Crystallography ? driving future development

Crystallography ? driving future development

CrystallographyCrystallography is the science that examines the arrangement of atoms in solids - crystal is an organized grouping of atoms, or molecules. We use crystals at home, and at work; indeed crystals are vital to today?s technology. In today?s world, Crystallography has immense applications - from agriculture to development of cures for plant and animal diseases, water purification, reduce carbon emissions and development of ecological construction materials.

The world population is expected to grow from 7 billion in 2011 to 9.1 billion by 2050. The combination of rapid population growth and a diet more heavily reliant on meat and dairy products than in the past may increase the demand for food by 70% by 2050. This presents a major challenge for agriculture. Crystallography can be used to analyse soils, for instance. One serious cause of deteriorating soils is salinization, which can occur naturally or be induced by human activities. Structural studies on plant proteins can help to develop crops which are more resistant to salty environments. Crystallography can also contribute to the development of cures for plant and animal diseases, one example being research into canker in crop species like tomatoes, or the development of vaccines to prevent diseases such as avian or swine flu. In addition, crystallographic studies of bacteria are important for the production of food products derived from milk, meat, vegetables and other plants.

Crystallography can help improve water quality in poor communities, for instance, by identifying new materials which can purify water for months at a time, such as nano-sponges (tap filters) and nano tablets. It can also help to develop ecological solutions to improve sanitation.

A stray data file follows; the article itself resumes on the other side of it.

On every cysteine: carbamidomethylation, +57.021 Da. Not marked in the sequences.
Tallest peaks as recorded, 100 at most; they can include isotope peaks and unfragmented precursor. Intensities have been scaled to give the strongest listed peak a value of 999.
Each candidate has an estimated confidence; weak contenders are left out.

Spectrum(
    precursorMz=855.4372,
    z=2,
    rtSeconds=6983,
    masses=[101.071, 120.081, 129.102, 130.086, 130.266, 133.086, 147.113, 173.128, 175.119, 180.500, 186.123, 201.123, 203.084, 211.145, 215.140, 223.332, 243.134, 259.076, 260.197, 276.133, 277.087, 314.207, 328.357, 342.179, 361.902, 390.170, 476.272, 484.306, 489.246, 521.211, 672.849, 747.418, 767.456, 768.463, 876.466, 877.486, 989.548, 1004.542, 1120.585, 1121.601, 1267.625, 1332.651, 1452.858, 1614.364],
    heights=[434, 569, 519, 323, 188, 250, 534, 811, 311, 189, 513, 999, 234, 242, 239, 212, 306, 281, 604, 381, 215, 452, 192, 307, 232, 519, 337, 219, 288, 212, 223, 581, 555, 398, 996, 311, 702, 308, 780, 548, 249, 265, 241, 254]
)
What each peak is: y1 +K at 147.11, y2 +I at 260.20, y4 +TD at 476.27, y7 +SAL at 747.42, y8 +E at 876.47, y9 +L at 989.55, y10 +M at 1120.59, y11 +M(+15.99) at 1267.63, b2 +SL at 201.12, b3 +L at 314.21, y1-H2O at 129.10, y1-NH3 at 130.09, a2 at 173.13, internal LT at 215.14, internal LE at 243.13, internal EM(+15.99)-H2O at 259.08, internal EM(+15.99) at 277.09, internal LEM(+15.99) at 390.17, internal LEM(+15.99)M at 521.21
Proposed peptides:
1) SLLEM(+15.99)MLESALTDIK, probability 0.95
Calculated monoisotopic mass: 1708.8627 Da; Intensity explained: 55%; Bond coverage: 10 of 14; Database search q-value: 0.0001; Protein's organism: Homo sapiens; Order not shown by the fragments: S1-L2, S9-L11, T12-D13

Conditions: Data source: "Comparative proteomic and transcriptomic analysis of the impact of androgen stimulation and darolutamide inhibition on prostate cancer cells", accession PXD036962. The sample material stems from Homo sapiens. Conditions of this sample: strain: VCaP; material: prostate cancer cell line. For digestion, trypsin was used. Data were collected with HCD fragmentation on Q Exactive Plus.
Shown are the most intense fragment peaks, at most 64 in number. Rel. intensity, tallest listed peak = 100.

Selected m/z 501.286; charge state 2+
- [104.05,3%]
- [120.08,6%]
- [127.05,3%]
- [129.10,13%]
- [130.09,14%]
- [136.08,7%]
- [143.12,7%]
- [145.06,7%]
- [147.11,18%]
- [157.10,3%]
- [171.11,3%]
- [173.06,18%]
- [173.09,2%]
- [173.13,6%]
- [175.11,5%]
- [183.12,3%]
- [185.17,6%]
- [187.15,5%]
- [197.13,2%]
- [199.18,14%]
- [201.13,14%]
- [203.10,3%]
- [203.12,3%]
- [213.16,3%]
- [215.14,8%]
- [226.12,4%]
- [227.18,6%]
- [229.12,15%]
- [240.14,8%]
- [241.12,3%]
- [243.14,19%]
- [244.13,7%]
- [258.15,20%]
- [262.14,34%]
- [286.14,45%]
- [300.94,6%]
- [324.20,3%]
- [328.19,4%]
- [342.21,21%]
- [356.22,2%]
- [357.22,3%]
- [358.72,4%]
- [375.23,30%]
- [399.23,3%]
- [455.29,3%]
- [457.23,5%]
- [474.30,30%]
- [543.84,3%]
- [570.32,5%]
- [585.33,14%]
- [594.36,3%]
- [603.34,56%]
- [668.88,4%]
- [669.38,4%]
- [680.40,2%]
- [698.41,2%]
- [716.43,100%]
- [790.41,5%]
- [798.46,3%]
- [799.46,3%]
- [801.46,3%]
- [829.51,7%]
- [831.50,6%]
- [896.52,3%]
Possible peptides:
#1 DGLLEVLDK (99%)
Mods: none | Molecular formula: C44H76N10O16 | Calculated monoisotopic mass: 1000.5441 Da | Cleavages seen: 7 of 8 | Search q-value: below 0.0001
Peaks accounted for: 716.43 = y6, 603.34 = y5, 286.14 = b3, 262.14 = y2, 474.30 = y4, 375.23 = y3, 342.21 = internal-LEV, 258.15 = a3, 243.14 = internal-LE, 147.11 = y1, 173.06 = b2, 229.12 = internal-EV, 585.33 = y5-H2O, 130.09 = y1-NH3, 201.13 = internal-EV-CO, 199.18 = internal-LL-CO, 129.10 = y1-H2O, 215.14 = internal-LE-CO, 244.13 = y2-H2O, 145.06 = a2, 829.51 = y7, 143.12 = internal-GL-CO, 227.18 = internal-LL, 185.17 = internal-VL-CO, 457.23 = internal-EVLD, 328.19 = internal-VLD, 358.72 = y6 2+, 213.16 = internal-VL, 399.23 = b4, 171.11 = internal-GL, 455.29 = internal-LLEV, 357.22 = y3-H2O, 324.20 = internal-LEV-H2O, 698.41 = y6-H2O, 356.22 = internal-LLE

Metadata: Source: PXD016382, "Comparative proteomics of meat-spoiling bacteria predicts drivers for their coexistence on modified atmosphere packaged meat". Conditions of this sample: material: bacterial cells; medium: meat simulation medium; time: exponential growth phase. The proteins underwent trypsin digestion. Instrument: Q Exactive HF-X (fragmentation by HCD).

Special Feature on ?The International Year of Crystallography 2014?, which commemorates the centennial of the birth of X-ray crystallography.

Crystallography can develop new products which lower a home's energy consumption while curtailing carbon emissions, such as insulating materials. It can also identify new materials which reduce the cost of solar panels, windmills and batteries while making them more efficient, to reduce wastage and improve access to green technologies.

Crystallography can contribute to the development of ecological construction materials in developed and developing countries. It can also help to reduce pollution by replacing chemical solvents with 'green' inorganic solvents based on ionic liquids and CO2. It can help to reduce mining waste and related costs by contributing to methods which selectively extract only the materials required. Crystallography can tackle the growing resistance of bacteria to antibiotics as well to combat dreaded diseases.

Crystallography helps in developing new materials to be utilized in development of 'smart clothing' using Bluetooth and sensors which can gauge body functions of the wearer, including pulse, heartbeat, muscle stress and body fat and transmit messages to a wearer?s cell phone. Drug design is strongly reliant on the use of crystallography. A pharmaceutical company looking for a new drug to combat a specific bacterium or virus first needs to find a small molecule capable of blocking the active proteins (enzymes) that are involved in attacking the human cell. Knowing the precise shape of the protein allows scientists to design drug compounds that can clamp onto the ?active? sites on the protein and thereby disable their harmful activity.

Certain substances do not melt directly into a typical liquid but rather pass through a stage that flows like a liquid but has many characteristics of a solid. In this stage the substance is a liquid crystal. It maintains some of the ordered structure of a crystalline solid, which is the most common type of solid. Thin layers of chemical compounds are used in the liquid crystal displays (LCDs) of many electronics products. LCDs are commonly used in digital clocks, calculators, cell phones, portable electronic games, viewfinders for digital cameras, and flat-screen televisions and computer monitors. The liquid crystal does not produce light itself but rather draws on an external source ? such as the back light on a television ? to form images, making for low-energy consumption.

By Bharat Bhushan Srivastava

Senior Education Officer

National Science Centre, New Delhi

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